At about 3.16 miles (elevation 1800 ft.) into the hike the road splits again. The left hand option appears to go continue climbing the ridge, while the right hand option begins to descend the northern flank of Cow Creek. This lower road eventually slips down the hillside and terminates just above the deep ravine down which Cow Creek runs. At that point you can see across to the hillside to the slope located below the Military Creek road. From the staging area at the end of this road you can look down into the uncut riparian area and hear Cow Creek, but the ravine is both deep and fully forested and thus impractical to cross.

Looking across at Horse Thief Mountain and Quartz Creek watershed

So, it is advisable to take the left hand fork in this road and proceed upwards along the spine of the ridge. This somewhat older logging road proceeds up through a stand of timber and eventually curls northward to terminate almost exactly 3 miles into the hike. What now, you wonder? Well, this is the fun part where we bushwhack from one logging contract area to the next. This is an example of how logging roads are not designed to connect two distant locations; instead they are designed to provide access to a particular area, but they do not connect different area. We have arrived at the edge of a contractually distinct logging area and to reach the next logging are we will have to penetrate the woods to reach the furthest extent of the logging road network that serves the neighboring tract.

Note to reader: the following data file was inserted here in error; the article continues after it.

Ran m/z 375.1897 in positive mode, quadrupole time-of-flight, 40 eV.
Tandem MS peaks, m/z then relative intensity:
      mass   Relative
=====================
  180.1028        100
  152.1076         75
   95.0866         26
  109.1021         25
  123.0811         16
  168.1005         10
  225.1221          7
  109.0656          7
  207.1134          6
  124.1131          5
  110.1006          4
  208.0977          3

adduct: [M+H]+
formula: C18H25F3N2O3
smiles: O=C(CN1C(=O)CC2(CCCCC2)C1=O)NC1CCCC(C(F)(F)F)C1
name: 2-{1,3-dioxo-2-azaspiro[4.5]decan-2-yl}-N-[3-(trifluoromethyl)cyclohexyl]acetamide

Mylitta Cresent butterfly seen on Cow Creek Trail

OK, so let’s orient ourselves. Follow the road east as far (uphill) as you can – the next tract is due east of our present location. Peer through the trees and try to discern the tree line at the other side of the uncut portion of trees. And look around you at the verge of the forest and find where the elk have been traversing this uncut area. I had no trouble spotting a well used elk “freeway” that cut into the underbrush heading east along the ridge. Follow that, or simply push directly into the undergrowth and walk about 50 yards east. At that point you will emerge onto a large clear cut area, and directly ahead of you will be a logging road that makes a curling switch-back loop about 50 yards further into the clear cut. Hurray, you’ve just made the jump from one logging tract to another – by bushwhacking through a small sliver of forest.

Note Elk tracks across clear cut leading to bushwhack connection with Cow Creek road

The road that you’re now facing was designed to serve the harvesting operation that clear the timber of this slope. Since you are approaching the road at the “elbow” of the switch-back you can either proceed lower across the slope, or higher across the slope. Choose the upper road (the lower road dead-ends further down the slope) and head further east traversing the clear cut.